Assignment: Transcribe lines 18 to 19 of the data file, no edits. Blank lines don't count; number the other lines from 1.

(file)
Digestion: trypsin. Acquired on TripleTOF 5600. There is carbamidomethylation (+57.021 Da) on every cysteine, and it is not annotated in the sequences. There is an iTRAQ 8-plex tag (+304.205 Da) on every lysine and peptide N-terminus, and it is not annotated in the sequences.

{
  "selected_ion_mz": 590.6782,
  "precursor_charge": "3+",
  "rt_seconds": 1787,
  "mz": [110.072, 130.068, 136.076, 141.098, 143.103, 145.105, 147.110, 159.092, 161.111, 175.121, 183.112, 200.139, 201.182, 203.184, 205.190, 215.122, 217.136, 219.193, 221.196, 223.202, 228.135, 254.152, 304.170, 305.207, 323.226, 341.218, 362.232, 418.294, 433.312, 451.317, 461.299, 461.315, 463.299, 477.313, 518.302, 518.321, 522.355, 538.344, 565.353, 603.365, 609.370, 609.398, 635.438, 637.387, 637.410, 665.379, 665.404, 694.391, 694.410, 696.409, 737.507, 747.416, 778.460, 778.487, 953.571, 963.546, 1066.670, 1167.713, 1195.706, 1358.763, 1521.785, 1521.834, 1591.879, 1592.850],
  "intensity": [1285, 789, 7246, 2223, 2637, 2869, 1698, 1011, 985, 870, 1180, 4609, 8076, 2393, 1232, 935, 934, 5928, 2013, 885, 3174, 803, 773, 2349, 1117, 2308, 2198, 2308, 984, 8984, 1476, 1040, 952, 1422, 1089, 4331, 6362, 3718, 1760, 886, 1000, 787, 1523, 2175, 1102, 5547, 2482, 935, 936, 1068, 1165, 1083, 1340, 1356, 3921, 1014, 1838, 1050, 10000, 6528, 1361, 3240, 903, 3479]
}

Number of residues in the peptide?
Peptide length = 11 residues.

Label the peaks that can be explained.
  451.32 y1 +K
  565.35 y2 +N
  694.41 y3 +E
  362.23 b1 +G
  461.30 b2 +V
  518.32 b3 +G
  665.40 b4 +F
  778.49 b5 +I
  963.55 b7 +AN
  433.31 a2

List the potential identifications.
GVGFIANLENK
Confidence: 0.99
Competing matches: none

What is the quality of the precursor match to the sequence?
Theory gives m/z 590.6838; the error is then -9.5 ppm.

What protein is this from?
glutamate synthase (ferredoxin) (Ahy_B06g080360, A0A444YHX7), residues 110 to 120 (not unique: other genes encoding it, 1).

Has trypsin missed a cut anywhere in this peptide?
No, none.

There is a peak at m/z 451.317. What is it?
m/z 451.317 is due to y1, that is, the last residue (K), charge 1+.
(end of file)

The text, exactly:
  665.40 b4 +F
  778.49 b5 +I